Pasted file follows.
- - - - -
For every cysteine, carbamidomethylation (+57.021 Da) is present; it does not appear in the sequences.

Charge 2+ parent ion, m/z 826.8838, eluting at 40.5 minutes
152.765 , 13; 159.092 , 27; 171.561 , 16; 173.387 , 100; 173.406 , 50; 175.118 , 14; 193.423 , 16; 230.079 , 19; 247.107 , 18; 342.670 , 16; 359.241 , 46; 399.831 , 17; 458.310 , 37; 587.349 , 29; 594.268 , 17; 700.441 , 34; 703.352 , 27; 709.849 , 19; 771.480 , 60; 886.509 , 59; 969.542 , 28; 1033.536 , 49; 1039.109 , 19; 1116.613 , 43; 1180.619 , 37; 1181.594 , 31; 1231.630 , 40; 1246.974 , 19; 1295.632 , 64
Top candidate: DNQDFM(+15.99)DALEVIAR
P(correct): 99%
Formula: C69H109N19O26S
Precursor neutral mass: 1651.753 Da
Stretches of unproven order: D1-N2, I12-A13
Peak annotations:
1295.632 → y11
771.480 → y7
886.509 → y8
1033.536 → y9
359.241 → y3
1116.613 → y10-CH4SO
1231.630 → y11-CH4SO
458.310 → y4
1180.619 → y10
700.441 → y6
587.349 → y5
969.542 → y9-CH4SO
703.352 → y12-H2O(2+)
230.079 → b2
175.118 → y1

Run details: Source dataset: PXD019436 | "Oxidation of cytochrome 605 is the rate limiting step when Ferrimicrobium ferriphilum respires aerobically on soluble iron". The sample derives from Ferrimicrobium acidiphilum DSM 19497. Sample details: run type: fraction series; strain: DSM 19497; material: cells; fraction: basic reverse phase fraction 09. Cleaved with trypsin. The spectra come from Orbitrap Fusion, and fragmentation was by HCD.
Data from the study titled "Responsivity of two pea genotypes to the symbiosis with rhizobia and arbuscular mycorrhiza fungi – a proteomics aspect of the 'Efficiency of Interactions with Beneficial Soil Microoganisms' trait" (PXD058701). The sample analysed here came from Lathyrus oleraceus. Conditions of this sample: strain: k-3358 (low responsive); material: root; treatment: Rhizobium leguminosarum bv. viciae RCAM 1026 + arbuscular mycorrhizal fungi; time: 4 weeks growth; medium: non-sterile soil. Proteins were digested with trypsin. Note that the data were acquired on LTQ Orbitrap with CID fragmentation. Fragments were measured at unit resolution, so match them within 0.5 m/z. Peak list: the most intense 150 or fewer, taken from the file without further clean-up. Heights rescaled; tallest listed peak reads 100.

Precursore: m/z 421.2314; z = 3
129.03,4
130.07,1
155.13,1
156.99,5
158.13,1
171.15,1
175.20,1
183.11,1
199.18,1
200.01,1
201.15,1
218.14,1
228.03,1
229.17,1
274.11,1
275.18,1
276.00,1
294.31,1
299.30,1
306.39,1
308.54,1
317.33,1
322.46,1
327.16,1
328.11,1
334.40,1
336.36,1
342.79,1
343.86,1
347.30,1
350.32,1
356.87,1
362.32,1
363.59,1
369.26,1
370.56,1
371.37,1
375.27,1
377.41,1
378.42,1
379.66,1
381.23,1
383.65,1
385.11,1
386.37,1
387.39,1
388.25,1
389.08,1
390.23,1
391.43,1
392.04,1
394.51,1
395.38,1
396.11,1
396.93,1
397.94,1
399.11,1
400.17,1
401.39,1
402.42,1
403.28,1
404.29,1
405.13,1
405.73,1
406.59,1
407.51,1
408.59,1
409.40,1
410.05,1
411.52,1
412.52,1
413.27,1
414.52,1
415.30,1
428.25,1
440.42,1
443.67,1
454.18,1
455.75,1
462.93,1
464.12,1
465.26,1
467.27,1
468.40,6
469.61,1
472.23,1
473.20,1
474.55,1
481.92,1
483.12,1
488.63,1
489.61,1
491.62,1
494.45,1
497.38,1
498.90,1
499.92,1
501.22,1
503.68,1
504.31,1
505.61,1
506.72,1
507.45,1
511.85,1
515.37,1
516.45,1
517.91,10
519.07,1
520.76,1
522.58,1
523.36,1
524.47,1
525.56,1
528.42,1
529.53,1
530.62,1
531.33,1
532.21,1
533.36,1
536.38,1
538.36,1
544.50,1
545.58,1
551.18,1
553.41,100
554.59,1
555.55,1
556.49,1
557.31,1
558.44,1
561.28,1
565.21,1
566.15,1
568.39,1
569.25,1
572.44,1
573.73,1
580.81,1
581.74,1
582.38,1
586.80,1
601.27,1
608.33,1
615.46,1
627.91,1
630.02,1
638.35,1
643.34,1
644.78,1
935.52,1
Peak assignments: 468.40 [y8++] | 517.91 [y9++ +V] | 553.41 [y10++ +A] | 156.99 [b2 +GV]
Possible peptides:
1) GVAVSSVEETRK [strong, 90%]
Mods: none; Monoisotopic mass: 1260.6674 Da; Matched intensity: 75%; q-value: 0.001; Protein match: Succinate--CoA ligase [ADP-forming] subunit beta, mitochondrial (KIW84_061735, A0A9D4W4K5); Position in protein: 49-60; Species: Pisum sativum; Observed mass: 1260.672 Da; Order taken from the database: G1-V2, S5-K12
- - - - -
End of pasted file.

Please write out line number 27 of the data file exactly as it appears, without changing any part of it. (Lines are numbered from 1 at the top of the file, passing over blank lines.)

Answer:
Precursore: m/z 421.2314; z = 3